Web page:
Your design has to work within that tiny rectangle, because unlike other designed objects, a flag is usually seen at a distance. It is also often in motion and partially obscured.

15629719_6f58f634cd_o[Credit: hugovk]

Given those limitations, it’s surprising how simple and compelling.

Vexillologists—those who study flags—tend to fall into one of two schools of thought. The first is one that focuses on history, category, and usage, and maintains that vexillologists should be scholars and historians of all flags, regardless of their designs.

The other school of vexillology, however, maintains that not all flags are created equal, and that flags can and should be redesigned, and improved.

Ted Kaye of the Portland Flag Association—the largest subnational flag organization in the country—is one such vexillologist. Kaye has a word for these activist vexillologists of his ilk who go out into the world and lobby for more beautiful flags: “vexillonaires.”

C78F3741-C423-4299-8302-B15604AEE494[Flag of the Portland Flag Association.]

You’ll remember from episode #6 that the principles of flag design, according to the North American Vexillological Association, are:

1. Keep it simple

2. Use meaningful symbolism

3. Use two to three basic colors

4. No lettering or seals of any kind.

5. Be distinctive

For some reason, cities of the United States seem to have a lot of trouble with principle #4.

The city of Portland, Oregon, didn’t have an official flag until 1969, when a group proposed a flag to the commercial club of portland. Portland’s mayor at the time brought in the Portland Arts Commission, which brought in local graphic designer Doug Lynch to work on the flag. Lynch asked the stakeholders what was important to them in a flag, and also did his own search for powerful visual imagery for the city.

Lynch came up with an abstract flag design, with blue lines representing the Columbia and Williamette rivers, bordered by stripes of gold representing commerce or grain growing along the rivers, all flowing into a white four-pointed star representing the city. The background color, green, represents the forests.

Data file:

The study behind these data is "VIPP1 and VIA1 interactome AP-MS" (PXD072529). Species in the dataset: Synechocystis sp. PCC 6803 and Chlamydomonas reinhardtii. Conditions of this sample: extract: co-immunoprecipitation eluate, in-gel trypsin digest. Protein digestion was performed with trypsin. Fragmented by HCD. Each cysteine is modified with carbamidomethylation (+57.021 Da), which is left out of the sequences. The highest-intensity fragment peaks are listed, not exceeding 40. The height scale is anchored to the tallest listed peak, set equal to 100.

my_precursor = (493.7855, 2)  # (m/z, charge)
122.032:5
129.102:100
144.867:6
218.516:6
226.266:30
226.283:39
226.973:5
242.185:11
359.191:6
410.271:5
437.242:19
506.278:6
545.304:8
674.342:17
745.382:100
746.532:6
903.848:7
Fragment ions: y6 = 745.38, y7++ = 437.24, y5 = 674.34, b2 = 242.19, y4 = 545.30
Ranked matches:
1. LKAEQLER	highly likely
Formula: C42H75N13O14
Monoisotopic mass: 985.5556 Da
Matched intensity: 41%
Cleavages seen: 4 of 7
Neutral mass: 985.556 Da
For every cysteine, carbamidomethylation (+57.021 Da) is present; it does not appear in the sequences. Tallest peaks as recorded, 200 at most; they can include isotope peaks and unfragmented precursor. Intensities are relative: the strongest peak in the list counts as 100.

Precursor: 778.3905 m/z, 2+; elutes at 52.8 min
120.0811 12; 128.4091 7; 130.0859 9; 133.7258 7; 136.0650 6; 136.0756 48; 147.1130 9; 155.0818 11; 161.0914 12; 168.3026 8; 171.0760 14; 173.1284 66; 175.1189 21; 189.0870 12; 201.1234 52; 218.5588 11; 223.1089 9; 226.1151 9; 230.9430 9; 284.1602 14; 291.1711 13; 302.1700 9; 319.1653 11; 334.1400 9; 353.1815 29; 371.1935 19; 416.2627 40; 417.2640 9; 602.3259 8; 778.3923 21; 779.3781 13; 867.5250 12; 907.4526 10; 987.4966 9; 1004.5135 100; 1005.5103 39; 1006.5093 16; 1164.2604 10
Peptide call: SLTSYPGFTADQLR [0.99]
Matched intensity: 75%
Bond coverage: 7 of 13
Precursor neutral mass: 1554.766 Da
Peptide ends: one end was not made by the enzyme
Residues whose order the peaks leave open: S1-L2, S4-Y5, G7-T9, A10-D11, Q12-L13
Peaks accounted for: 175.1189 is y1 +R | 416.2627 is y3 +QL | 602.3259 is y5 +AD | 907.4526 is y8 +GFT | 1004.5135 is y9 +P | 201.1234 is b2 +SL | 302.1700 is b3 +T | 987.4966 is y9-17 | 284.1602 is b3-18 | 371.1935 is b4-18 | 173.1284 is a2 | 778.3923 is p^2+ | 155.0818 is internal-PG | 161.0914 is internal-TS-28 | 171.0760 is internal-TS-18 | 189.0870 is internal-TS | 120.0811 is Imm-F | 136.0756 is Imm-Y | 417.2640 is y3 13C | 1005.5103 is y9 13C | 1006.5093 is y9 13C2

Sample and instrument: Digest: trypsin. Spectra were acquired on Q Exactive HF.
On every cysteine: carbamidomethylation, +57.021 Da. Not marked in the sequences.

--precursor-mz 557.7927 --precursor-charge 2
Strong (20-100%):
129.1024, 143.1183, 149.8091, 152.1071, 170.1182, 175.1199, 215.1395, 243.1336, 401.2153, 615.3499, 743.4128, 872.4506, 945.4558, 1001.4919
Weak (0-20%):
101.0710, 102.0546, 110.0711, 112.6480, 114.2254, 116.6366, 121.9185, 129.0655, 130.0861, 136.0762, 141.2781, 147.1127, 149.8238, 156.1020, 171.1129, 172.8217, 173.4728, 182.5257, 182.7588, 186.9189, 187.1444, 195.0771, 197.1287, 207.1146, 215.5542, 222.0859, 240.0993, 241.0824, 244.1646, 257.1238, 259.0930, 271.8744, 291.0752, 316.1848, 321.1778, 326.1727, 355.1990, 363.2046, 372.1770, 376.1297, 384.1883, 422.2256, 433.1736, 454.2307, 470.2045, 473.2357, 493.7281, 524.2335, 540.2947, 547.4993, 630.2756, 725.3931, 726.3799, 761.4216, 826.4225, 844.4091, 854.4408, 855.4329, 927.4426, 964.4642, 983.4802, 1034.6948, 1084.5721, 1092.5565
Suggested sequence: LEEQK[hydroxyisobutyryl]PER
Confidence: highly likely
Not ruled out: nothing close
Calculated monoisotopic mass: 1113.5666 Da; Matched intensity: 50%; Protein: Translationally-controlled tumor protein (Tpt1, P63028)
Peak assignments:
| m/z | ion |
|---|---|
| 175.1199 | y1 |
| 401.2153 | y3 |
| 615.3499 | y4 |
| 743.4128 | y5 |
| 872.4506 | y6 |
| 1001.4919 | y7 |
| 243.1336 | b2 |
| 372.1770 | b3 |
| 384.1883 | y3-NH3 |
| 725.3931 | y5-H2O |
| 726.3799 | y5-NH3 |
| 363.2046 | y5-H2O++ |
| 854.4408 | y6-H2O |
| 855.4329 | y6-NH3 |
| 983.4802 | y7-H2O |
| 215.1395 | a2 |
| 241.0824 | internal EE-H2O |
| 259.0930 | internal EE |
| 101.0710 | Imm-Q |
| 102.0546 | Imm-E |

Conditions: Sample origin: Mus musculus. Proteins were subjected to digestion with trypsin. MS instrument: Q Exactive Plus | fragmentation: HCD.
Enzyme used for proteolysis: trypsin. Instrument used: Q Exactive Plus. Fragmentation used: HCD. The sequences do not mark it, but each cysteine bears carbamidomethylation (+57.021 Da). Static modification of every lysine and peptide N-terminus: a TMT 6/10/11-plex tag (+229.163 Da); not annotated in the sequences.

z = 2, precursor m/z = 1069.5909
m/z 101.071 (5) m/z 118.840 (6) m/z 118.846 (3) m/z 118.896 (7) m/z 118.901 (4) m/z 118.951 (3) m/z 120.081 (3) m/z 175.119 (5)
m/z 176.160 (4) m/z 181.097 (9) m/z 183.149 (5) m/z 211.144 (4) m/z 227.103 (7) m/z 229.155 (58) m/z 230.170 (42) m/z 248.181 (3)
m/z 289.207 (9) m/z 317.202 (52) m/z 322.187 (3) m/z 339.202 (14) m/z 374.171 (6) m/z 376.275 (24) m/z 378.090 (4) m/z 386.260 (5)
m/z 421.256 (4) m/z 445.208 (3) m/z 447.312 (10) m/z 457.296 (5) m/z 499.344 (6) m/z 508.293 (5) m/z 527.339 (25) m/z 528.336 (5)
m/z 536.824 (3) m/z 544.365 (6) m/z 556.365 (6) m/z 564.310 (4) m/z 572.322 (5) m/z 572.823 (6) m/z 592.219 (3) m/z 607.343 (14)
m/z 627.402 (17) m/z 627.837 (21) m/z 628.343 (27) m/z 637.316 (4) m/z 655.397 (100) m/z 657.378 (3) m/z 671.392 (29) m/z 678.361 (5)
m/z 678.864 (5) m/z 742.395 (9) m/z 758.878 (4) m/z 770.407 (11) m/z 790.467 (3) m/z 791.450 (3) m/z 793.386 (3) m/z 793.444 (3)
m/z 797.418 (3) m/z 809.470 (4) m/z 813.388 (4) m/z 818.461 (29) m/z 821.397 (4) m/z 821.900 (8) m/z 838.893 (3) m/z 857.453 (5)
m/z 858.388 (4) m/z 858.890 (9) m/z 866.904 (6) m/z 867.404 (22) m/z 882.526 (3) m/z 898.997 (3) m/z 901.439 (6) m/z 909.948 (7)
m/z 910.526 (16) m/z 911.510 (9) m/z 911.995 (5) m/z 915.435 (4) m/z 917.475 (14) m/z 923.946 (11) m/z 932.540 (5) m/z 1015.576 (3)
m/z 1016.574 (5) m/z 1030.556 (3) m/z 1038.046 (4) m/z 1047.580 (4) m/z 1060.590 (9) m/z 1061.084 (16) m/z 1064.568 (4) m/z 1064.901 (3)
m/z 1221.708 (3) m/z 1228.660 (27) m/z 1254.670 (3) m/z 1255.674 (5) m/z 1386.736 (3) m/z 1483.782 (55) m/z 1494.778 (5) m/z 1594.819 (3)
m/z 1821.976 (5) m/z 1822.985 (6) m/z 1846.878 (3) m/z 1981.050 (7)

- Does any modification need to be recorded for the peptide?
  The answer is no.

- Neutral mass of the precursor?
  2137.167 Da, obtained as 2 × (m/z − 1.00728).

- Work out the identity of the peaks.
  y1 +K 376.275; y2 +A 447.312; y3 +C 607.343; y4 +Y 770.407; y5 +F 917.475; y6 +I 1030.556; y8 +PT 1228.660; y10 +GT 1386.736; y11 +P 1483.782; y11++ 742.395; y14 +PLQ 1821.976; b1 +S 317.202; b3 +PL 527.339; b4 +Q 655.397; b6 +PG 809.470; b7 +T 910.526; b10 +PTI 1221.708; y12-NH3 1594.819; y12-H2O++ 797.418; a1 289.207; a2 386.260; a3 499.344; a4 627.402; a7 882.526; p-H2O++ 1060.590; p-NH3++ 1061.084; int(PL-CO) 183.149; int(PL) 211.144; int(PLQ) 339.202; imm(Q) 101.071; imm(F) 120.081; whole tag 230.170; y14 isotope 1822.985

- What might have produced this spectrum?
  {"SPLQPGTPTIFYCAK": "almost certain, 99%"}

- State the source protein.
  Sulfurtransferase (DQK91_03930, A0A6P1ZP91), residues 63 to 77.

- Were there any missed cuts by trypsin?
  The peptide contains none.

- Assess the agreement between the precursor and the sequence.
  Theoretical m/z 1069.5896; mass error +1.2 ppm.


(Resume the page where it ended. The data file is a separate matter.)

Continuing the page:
The city council took Lynch’s flag design and plopped a city seal on it. The flag was rarely flown.

us-orpo69[Portland’s first city flag. Courtesy of Ted Kaye.]

Nearly thirty years later, Doug Lynch, then in his mid-eighties, went to a meeting of the Portland Flag Association. Lynch explained the story of his botched flag to the gathering of vexillologists. At the end of the presentation, Lynch talked all about the changes he wanted to make to the flag (including taking the seal off), and regretted that there was nothing he could do about it.

The vexillologists—nay, vexillonaires—sprang into action. This elite team of historians, manufacturers, and designers agreed to come together on behalf of fixing Portland’s flag. They went to Portland city council and testified on the flag’s behalf. The new/old flag was adopted a week later, and it’s been representing Portland ever since.

600px-Flag_of_Portland_Oregon.svg[Portland’s new and improved city flag.]

Roman Mars spoke with vexillologist and vexillonaire Ted Kaye at his home in Portland. When Roman arrived, he found that Ted had flown the San Francisco flag in Roman’s honor, because that’s what kind of guy Ted Kaye is.

 

10296837_827671583928774_111458530_n[Credit: Roman Mars]

Too Much Information (Series)

Produced by WFMU

Most recent piece in this series:

It's All Over

From WFMU | Part of the Too Much Information series | 54:02

Playing
It's All Over
From
WFMU

Tminub_small G.S. recalls how bad karma took him from Devon, England to the C.U.T. bomb shelters in Montana. Author Robert Brockway explains how everything is going to kill everybody, and Matt Jarvis explains what it means to be a prepper. Pamela Walt has bad vibes in general, and our DC correspondent "Chris" has a bad feeling about the Tea Party. Also, astronomer Chris Impey explains how dark energy is the ending of all endings.

Yesterday, Today & Tomorrow (Series)

Produced by Yesterday, Today & Tomorrow- Phil Mariage

Most recent piece in this series:

Amputees

From Yesterday, Today & Tomorrow- Phil Mariage | Part of the Yesterday, Today & Tomorrow series | 29:00

Ytt-300x300_small

ABLE - is the support group Amputees Beyond Life's Expectations   This is a generational discussion featuring Malinda Spivey who lost her leg at age 14 from cancer. Her amputation was extremely high to the hip area. Her experience was frighteningly alone. Scott Burton is the founder of ABLE and is helping other groups get started. Danny Smith lost his leg in a construction accident and is heading up the Hot Springs, AR group.

 

 

The Stream (Series)

Produced by Wendy Levy

Most recent piece in this series:

Episode #11: 5 Minutes with Peter Broderick

From Wendy Levy | Part of the The Stream series | 05:00

Screen_shot_stream_small 5 Minute Mix